One of the observations I often hear about the common-core-standards movement is that it seems to have moved very quickly from standards to assessments, skipping past the meat of the sandwich: curriculum. What is the content that should be assessed?
The American Federation of Teachers explores this landscape in the new issue of its magazine, American Educator, which appears on the Web today. The union, which recruited teachers to help design the standards, delivers something of a clarion call for a common core curriculum.
In an opening essay, the editors argue that the United States has fallen behind higher-achieving nations because it has failed to define and pursue what is fundamental to education, rather than what is peripheral.
“While we have been dabbling in pedagogical, management, and accountability fads, [other countries] have written common-core curricula—and that has made all the difference,” the editors write. “A common-core curriculum is not just a piece of paper that guides the teacher; it is a living document that guides and brings coherence to the whole educational endeavor.”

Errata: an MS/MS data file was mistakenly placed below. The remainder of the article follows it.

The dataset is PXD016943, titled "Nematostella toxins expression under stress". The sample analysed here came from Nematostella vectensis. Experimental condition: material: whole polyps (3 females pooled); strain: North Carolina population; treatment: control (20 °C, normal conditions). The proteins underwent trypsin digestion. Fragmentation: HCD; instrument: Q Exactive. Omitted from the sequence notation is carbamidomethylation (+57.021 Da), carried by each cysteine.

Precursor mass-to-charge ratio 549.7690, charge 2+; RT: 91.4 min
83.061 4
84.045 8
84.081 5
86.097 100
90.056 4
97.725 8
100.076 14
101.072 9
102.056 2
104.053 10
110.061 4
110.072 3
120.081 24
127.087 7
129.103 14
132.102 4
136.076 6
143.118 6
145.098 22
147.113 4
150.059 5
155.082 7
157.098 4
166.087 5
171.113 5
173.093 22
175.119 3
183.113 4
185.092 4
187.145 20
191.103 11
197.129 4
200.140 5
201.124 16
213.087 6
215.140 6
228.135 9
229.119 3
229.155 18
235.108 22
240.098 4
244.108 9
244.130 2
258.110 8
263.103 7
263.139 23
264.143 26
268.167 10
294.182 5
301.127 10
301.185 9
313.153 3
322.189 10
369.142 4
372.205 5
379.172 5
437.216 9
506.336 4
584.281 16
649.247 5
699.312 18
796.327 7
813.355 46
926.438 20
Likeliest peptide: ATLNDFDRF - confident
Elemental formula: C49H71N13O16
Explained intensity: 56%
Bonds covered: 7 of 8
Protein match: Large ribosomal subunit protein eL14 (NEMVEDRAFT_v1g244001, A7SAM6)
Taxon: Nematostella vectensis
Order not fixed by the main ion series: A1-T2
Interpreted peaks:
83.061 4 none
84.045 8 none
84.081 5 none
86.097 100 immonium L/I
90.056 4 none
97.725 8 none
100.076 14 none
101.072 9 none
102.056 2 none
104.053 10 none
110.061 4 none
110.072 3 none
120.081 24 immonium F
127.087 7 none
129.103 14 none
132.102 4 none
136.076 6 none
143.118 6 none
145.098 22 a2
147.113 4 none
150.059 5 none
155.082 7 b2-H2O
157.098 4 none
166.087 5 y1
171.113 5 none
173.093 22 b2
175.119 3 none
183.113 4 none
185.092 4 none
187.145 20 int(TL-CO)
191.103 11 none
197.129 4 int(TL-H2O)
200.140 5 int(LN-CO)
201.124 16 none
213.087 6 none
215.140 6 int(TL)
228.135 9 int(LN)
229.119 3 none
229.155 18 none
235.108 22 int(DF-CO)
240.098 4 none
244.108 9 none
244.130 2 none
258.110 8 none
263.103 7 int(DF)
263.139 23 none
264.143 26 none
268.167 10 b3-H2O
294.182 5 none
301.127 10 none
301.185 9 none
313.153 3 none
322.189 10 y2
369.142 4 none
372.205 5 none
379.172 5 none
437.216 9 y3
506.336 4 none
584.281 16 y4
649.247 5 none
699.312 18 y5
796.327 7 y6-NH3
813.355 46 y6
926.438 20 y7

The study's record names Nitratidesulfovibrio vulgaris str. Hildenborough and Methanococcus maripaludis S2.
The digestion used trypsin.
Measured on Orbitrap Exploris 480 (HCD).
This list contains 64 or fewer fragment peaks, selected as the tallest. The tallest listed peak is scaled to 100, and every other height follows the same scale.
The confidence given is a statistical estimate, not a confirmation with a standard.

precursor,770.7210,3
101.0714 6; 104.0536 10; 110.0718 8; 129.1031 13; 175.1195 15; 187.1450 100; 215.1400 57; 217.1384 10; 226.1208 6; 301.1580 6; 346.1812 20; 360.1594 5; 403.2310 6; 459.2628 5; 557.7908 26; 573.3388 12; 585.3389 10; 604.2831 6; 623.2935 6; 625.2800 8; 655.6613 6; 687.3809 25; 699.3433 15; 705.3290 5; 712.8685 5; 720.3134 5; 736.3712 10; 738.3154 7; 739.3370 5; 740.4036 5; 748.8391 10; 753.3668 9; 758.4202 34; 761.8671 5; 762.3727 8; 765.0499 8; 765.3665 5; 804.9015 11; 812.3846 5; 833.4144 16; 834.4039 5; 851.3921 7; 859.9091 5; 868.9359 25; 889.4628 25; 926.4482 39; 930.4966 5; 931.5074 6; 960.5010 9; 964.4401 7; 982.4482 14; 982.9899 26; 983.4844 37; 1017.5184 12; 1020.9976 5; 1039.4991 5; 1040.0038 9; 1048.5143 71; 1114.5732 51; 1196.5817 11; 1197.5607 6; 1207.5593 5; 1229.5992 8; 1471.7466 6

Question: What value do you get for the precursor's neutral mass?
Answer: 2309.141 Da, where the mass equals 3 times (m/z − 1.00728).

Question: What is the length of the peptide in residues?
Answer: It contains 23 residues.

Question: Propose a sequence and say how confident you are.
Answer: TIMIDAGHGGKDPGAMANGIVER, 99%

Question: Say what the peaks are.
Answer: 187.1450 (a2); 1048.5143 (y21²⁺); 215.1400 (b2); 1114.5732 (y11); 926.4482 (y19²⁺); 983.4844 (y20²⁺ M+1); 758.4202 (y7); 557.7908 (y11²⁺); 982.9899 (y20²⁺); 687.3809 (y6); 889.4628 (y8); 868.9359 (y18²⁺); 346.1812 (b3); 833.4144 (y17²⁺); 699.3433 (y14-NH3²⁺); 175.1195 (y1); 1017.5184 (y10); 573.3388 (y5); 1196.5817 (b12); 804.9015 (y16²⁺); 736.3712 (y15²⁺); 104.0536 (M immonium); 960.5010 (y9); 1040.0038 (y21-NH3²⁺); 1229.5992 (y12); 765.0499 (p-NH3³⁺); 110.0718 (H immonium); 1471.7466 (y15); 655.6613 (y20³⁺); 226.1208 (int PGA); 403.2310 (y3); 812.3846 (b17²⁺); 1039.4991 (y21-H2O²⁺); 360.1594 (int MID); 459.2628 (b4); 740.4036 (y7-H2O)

A curriculum, it says, defines the skills and knowledge students need to be economically productive and socially responsible citizens, and a common curriculum, shared by all schools, would ensure that everyone in education is working toward the same goals. And since a common core curriculum would occupy only two-thirds of instructional time, the editors say, that leaves teachers plenty of room to build on students’ interests and respond to local priorities.
In such a system, teachers don’t have to guess what will be tested, because teaching the curriculum would be sound test preparation. Students will not lose ground if they switch schools, and textbooks focus on what’s most important, they argue. Teacher-preparation programs are built to ensure mastery of the curriculum, and teachers work together—in person and through the Internet—to design methods and materials for teaching it.
Articles in the magazine explore various facets of standards implementation, all focusing on the power of the curriculum—as distinguished from the standards themselves or the assessments—to improve learning.
A version of this news article first appeared in the Curriculum Matters blog.